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Data show medical students who are URIM were more likely to be in the top quartile of those who experienced exhaustion-related burnout.
Although burnout rates are similar among medical students who are considered underrepresented in medicine (URIM) compared to those who are not, new data suggest students who are underrepresented had a higher risk for exhaustion-related burnout.
These findings additionally showed medical students who are URIM reported more episodes of discrimination and a lower positive perception of student-faculty interactions in the medical school learning environment, compared to their peers who are not URIM.
“These findings suggest that burnout can and does vary among medical students based on their own unique experiences and adversity faced within the medical school environment,'' wrote study author Jamieson M. O’Marr, MS, Yale School of Medicine.
Data were obtained from responses to the 2016 and 2017 Association of American Medical Colleges Graduation Questionnaire (AAMC GQ). This included allopathic medical students graduating from all US allopathic medical schools in 2016 and 2017 (n = 38,197).
The analysis defined medical students who self-identified as Black, Hispanic, Native American/Alaskan Native, and/or Pacific Islander as URIM. Further demographic information included age, sex, marital status, and prescence of medical loans.
Burnout was measured using the Oldenburg Burnout Inventory for Medical Students (OLBI-MS), which surveyed symptoms of burnout along 2 constructs: exhaustion and disengagement.
The exhaustion subscale measured the mental and physical exhaustion experienced amid the stressors of medical school, whereas the disengagement subscale represented students’ level of interest and engagement with medical school work.
Additionally, the Medical Student Learning Environment Survey (MSLES) questions in the AAMC GQ focused on 2 domains, including emotional climate and student-faculty interaction.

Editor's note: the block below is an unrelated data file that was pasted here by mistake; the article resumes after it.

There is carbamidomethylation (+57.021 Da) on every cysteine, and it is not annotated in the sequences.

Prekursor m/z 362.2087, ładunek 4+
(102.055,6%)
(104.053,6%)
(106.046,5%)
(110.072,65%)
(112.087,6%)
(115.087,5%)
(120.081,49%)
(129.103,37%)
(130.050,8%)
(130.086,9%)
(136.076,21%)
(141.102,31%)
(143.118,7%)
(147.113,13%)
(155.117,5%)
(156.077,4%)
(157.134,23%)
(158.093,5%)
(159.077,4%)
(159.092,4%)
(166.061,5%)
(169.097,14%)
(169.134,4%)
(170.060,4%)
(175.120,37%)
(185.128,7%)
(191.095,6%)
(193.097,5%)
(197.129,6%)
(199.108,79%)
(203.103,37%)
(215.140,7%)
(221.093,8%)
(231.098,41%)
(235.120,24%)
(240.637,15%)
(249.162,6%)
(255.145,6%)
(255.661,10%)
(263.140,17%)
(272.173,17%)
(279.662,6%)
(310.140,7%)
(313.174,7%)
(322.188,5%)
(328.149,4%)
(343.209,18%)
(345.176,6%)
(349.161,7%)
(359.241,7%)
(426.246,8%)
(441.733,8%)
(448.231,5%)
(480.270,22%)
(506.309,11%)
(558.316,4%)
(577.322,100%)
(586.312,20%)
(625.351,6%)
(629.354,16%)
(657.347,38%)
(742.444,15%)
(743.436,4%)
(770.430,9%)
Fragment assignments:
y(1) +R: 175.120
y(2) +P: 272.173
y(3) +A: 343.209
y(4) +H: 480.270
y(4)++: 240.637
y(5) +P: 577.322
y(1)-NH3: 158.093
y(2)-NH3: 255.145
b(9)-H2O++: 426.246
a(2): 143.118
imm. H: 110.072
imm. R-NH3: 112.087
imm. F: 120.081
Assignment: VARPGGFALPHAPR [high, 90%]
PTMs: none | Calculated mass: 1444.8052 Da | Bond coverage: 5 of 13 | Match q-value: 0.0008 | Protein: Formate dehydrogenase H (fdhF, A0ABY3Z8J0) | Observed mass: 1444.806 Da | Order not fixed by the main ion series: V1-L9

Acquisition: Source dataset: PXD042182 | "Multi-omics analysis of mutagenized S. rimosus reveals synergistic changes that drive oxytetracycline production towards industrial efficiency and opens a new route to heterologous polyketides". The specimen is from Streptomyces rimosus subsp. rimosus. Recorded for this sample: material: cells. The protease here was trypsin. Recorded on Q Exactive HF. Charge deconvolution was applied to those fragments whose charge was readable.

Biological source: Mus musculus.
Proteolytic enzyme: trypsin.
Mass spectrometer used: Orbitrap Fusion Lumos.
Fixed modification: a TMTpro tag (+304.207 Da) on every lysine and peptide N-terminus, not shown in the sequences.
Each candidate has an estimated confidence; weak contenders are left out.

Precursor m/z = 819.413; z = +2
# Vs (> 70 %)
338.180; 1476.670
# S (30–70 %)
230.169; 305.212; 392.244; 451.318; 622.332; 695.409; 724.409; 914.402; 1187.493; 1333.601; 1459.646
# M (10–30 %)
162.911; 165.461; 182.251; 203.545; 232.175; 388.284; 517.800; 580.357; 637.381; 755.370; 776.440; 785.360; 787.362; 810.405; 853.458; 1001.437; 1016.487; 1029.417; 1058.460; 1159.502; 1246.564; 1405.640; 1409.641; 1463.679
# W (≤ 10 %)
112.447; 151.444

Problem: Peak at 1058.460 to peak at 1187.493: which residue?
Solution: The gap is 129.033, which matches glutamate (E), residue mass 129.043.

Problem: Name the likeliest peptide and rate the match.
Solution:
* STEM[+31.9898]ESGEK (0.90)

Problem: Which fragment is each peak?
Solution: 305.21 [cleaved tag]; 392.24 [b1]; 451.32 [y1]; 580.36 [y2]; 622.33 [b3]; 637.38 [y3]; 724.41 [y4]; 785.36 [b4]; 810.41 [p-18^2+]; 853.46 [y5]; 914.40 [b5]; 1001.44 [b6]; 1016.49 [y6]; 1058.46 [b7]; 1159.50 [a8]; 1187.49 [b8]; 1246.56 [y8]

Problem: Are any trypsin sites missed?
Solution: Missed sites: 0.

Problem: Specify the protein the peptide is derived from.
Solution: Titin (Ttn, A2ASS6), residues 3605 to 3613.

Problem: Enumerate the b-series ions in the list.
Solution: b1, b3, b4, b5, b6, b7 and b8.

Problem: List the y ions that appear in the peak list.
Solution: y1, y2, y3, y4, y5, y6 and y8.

Investigators stratified burnout, burnout subscales, and MSLES scores into quartiles based on numeric summary score for each construct and then assessed as categorical variables. Analyses occurred between December 2019 - July 2020.
At a response rate of 80.7%, a total of 30,651 students responded to the questionnaire. Then, following exclusions, 26,567 responses were analyzed. Data show 3947 (14.9%) participants identified as URIM and were more likely to be female (2167 [54.9%] versus 10,755 [47.5%]; P <.001).
Investigators observed medical students who are URIM reported modestly higher levels of exhaustion-related burnout (mean, 11.84 versus 11.48; P < .001) and exhaustion (mean, 9.24 versus 9.36; P <.001).
However, data show modestly lower burnout scores associated with disengagement in students who are URIM (mean, 9.24 versus 9.36; P = .047).
These students additionally reported slightly more favorable medical school emotional climate (mean, 9.80 versus 9.62; P = .002), but less favorable student-faculty interactions (mean, 14.09 versus 14.9; P <.001).
More data show medical students who are URIM were more likely to be in the top quartile of those who experienced exhaustion-related burnout (odds ratio, 1.19; 95% CI, 1.09 - 1.29), but had lower odds of being in the top quartile for disengagement (odds ratio, 0.87; 95% CI, 0.80 - 0.94).
Investigators further noted that ”students who reported experiencing a discrimination event related to their race and ethnicity had significantly higher odds of experiencing overall burnout.”
"To facilitate the wellbeing and academic successes of medical students who are URIM, institutions must invest in evaluating their learning environments to ameliorate root causes of discrimination, mistreatment, and undue burdens placed on students who are URIM," O’Marr concluded.
The study, “Perceptions on Burnout and the Medical School Learning Environment of Medical Students Who Are Underrepresented in Medicine,” was published in JAMA Network Open.